(WJBK) - You may find your next salad from under the sea. The latest food fad has some restaurants stocking up on seaweed because it's packed with antioxidants, fiber and good fats. Some are even calling it the next "super food."
"Seaweed is becoming less foreign to a lot of people and now there's actually people harvesting it off the coast of California and off the coast of Maine, so it is readily available," says food writer Amy Chaplin.
These restaurants are taking cues from Japanese and Nordic chefs by adding seaweed elements to their menus.
"Seaweed's actually been used by traditional cultures in all different parts of the world because it's a great source of nutrients," Chaplin. And the variety of seaweed is vast.
"They all have different, slightly different flavors, like Nori seaweed a little more toasty-tasting, so it's actually a toasted seaweed. Dulce is smokey; Arame is mild and briny. Kombu is actually a flavor enhancer so it doesn't actually have a strong flavor," Chaplin explains.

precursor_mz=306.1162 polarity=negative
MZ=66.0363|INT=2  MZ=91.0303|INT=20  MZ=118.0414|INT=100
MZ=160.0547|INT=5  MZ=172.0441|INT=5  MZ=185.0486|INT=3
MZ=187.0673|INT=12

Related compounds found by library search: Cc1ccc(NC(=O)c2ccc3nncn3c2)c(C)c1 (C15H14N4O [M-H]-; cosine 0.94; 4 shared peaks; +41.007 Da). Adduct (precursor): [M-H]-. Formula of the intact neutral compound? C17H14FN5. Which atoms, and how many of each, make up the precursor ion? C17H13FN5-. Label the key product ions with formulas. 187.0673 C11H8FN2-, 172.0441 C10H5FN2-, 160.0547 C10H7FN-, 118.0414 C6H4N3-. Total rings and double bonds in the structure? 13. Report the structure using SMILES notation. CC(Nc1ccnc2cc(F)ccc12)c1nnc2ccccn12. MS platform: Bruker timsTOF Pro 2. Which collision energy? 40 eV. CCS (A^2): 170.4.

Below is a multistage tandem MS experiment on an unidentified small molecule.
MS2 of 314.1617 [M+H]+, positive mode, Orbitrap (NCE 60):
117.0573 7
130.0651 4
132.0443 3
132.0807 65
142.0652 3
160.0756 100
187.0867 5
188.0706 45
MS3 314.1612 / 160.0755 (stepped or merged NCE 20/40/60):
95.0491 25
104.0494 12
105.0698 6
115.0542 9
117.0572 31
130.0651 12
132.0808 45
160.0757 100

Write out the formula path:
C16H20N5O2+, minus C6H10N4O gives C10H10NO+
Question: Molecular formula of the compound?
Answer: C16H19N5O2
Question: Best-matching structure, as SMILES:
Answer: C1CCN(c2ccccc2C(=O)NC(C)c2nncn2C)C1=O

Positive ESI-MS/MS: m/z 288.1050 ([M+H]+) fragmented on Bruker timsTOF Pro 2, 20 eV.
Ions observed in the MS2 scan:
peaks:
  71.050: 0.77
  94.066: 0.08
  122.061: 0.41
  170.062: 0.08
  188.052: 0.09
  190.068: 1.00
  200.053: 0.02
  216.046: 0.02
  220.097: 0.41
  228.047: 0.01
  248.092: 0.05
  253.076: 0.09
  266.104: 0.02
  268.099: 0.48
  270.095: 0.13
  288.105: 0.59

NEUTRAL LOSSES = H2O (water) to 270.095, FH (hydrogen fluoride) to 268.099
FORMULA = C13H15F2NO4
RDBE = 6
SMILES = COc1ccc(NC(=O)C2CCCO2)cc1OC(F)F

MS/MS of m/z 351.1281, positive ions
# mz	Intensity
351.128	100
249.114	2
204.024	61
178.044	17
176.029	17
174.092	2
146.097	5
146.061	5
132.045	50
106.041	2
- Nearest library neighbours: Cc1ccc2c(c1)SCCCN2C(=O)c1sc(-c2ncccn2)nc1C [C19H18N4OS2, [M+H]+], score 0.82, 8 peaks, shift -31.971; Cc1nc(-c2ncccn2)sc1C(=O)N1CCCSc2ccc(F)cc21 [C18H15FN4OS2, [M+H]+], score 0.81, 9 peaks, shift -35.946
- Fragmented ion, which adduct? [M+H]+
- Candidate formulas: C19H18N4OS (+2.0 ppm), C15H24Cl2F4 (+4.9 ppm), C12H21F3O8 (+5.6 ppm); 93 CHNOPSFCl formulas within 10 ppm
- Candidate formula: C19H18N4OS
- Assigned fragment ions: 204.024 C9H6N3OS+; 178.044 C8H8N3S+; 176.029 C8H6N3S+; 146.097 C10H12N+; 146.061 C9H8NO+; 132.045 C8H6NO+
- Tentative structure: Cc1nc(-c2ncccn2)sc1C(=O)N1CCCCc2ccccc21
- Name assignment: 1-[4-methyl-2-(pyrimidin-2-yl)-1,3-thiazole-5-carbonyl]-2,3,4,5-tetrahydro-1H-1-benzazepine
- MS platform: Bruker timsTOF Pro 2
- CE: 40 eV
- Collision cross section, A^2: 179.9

Seaweed is also packed full of nutrients and health benefits.
"It's very rich in various minerals," says Lilian Cheung, M.D., from Harvard School of Public Health. "Calcium, for example, and Magnesium, Iodide; if you eat it a few times a week you're going to add a lot of minerals to your diet."
Fish actually get Omega-3 fatty acids from eating algae and seaweed.
"In terms of fiber, in terms of the type of fatty acids that it has in it, the long chain and 3 and 6 omega-3 fatty acids ratio, which is really in the right range, is quite a super food to me," Cheung says.
Sea vegetables have also been found in recent studies to be a promising source of protein as well as cancer-fighting antioxidants.
"Seaweed and longevity is another area of research that scientists are looking at," Cheung says.
So, maybe use seaweed as a main ingredient like a salad, or maybe just for a bit of extra flavor.
"Seaweed, as vegetables, have a really lovely briny taste and it might take a little bit of getting used to at first for some people that don't like that flavor, but when it's combined with sweet flavors like onion or mirin, the Japanese cooking wine, it can really have a very satisfying, delicious taste," Chaplin says.
Farming seaweed has a very low impact on aquatic eco-systems and can help offset ocean acidification caused by carbon emissions.